OUR YOUTH are the most important resource we have, so we must protect them from senseless acts of gun violence if we hope to build a better future for Philadelphia. As a young man who grew up in South Philadelphia, I have watched illegal guns proliferate around the city.
More guns are confiscated now than when I was younger, and the weapons recovered are more dangerous assault-style weapons. My own cousin was killed in an act of gun violence at 17th and Dickinson Streets in the 1990s, inspiring me to become a public servant and work full time to reduce youth gun violence.
As a councilman, I have spoken at countless funerals, and hosted rallies, vigils and marches for victims of youth gun violence. Some question whether these events are effective; my response is that every day a young person is shot, or murdered, is a new reason to bring attention to addressing the issue of youth gun violence.
This should be the No. 1 priority for Philadelphia as we transform into a world-class city.
We should be outraged that the car accident death rate, the No. 1 killer among people under age 25, is dropping seven times faster than the gun death rate. In 2014, Philadelphia's firearm-related homicide rate (13.26 per 100,000 people) was well above the national average. Philadelphia records more than 1,000 nonfatal shootings that maim and disable victims each year.
Gun violence also disproportionately affects minorities in low-income neighborhoods in Philadelphia, creating an impediment to neighborhood rejuvenation and harming the quality of life for everyone. Gun violence is a major contributor to Pennsylvania's massive prison population, one of the highest in the country and composed disproportionately of minorities.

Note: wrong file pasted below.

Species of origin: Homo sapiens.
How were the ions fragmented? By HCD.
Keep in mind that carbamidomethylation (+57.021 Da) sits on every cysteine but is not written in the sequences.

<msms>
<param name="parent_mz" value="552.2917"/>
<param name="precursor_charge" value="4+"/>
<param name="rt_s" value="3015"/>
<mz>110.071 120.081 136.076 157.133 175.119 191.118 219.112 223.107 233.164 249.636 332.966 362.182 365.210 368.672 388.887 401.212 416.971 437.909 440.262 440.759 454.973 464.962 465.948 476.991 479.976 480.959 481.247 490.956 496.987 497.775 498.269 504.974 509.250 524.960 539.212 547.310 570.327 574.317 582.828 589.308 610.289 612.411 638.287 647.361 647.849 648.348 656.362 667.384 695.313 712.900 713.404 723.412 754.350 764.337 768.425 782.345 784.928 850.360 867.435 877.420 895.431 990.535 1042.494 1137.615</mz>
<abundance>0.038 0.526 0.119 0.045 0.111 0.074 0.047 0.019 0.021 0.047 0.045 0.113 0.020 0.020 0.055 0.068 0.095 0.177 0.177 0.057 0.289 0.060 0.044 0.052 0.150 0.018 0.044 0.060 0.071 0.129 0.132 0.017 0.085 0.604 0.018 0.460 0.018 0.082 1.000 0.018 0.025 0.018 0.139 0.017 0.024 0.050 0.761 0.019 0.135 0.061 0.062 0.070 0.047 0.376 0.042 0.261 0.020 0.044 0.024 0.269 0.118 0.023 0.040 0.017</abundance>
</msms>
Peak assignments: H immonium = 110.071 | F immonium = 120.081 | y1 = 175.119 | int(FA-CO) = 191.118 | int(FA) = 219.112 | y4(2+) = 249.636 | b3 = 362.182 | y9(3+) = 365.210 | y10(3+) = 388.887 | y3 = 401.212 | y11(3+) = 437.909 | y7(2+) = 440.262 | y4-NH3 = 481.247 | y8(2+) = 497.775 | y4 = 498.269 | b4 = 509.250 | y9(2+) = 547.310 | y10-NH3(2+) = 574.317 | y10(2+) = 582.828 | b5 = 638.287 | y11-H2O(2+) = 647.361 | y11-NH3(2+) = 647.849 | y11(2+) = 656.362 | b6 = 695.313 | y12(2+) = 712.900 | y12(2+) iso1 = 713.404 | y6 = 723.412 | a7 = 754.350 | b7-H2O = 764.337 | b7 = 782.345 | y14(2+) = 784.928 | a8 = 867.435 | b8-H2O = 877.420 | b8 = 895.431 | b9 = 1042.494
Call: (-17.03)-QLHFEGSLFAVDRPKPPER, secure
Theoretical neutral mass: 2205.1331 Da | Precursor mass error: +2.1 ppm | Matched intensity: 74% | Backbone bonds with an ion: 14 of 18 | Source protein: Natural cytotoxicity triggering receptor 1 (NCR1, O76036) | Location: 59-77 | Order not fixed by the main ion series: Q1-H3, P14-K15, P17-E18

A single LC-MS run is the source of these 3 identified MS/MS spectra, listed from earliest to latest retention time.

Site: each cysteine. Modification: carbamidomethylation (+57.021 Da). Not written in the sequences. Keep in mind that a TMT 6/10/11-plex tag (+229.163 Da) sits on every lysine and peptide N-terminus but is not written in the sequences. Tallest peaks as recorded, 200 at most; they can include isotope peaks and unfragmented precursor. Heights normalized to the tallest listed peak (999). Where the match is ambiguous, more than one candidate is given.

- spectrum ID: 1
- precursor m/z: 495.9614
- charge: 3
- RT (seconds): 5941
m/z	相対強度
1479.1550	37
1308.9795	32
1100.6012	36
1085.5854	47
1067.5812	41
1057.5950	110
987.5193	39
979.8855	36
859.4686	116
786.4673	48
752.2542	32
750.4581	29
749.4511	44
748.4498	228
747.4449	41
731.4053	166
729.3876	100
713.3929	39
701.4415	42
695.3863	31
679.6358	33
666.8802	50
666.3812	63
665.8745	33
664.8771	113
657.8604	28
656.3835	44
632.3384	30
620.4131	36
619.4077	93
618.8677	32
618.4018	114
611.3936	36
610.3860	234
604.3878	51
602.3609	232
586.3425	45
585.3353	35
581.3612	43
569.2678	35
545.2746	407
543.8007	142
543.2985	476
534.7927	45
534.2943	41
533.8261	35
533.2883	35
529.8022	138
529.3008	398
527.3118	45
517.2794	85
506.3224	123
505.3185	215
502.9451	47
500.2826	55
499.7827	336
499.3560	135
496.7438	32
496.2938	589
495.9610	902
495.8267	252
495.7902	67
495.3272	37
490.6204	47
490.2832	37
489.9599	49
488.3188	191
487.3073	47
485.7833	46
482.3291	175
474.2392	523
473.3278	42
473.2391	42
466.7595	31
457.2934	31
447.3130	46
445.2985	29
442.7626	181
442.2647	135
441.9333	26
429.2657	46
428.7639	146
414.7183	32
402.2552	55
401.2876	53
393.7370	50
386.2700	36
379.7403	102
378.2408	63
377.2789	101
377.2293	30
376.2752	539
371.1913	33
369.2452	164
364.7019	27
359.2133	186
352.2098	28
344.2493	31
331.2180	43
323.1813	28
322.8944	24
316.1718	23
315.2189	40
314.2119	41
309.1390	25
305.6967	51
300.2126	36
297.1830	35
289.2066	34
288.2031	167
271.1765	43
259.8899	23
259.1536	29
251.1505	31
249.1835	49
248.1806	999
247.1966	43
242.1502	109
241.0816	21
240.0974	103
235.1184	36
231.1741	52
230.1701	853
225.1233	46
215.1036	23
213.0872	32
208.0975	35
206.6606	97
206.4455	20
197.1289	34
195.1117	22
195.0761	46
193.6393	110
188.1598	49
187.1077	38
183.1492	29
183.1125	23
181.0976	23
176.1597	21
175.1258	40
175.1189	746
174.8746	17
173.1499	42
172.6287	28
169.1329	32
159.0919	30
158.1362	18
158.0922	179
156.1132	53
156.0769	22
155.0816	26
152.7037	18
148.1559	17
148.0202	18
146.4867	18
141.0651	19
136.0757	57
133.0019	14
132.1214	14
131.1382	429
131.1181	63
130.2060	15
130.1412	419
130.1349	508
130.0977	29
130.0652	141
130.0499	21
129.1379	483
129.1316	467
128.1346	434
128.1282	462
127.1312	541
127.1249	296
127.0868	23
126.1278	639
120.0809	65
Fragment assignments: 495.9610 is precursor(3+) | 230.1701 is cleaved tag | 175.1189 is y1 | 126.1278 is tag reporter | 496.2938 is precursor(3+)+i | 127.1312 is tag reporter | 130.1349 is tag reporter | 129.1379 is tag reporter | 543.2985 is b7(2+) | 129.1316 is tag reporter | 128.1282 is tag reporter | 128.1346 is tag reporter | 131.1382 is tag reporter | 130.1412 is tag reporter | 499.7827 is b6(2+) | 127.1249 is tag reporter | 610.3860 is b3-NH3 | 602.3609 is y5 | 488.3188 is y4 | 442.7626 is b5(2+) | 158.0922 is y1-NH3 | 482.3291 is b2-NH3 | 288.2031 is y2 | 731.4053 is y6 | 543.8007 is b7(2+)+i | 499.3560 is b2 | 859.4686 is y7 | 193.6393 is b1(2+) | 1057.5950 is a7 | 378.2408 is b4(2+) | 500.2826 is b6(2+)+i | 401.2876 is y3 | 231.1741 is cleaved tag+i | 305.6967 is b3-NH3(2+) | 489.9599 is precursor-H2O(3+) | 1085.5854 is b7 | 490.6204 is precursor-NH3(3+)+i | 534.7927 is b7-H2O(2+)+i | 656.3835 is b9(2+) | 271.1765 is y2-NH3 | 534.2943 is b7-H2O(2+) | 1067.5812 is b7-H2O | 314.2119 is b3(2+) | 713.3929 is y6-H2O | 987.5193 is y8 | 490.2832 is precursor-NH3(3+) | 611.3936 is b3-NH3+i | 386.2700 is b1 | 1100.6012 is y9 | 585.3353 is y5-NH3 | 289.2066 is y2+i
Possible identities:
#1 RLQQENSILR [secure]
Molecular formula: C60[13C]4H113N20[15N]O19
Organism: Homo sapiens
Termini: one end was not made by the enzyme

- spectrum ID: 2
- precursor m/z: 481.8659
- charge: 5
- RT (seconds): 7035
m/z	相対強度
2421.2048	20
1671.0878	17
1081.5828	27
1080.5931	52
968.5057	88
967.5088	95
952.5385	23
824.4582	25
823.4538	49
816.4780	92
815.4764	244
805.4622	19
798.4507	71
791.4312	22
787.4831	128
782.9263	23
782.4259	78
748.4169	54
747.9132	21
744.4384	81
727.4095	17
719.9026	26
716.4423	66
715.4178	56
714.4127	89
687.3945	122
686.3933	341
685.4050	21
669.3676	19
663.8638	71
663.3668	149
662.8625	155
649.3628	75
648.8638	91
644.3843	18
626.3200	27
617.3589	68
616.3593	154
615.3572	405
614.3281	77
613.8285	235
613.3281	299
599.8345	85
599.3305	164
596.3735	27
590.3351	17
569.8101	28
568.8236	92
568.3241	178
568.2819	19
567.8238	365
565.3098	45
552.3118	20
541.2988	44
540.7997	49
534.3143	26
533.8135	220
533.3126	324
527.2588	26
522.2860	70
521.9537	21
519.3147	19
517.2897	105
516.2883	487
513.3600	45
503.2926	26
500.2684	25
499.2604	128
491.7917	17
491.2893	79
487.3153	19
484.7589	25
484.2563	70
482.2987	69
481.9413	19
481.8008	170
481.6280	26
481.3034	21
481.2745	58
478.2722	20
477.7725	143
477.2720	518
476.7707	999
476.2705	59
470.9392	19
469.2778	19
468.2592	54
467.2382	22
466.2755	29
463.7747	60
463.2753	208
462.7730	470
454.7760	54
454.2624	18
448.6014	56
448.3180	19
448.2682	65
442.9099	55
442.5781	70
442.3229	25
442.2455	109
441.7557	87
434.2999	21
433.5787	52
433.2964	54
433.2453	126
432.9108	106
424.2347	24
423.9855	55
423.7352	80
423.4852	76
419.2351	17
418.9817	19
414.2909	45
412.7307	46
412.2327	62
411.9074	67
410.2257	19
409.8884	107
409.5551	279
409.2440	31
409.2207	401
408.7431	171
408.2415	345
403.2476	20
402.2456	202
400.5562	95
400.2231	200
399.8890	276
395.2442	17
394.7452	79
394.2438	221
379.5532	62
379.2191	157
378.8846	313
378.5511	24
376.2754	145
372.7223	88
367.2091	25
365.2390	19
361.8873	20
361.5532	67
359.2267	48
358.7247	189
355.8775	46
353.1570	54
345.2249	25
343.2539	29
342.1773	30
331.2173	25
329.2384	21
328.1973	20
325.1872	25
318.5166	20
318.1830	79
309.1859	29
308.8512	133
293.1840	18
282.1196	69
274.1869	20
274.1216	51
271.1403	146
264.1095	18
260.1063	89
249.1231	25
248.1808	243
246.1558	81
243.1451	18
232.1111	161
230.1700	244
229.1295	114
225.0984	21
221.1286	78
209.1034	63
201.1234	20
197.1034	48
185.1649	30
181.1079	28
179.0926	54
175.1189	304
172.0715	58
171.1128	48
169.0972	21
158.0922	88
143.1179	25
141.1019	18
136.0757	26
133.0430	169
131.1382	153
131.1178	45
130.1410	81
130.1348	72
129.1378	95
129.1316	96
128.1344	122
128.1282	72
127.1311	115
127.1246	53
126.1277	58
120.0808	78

As summer approaches each year, we see an increase in gun violence, and this is holding true for 2016. To date, March 2016 has proved 10 percent more deadly than March 2015. A few weeks ago, six people were slain in one unusually warm night. Last week, three shootings occurred in one hour on a warm Wednesday.
This Monday at 10 a.m., City Council's Committee on Public Safety will hold a hearing regarding the establishment of a comprehensive strategy to eliminate youth gun violence.
Enough is enough.
We must implement a comprehensive plan with clear goals and specific policy recommendations to eliminate gun violence. In doing so, we must restrict access to guns, get young people employed so they are not incentivized to pick up guns, and further develop effective community programs.
The loss of life because of gun violence should never be normal. Youth gun violence is not another fact of life; it's a critical issue we must address now.
Kenyatta Johnson is a member of the Philadelphia City Council.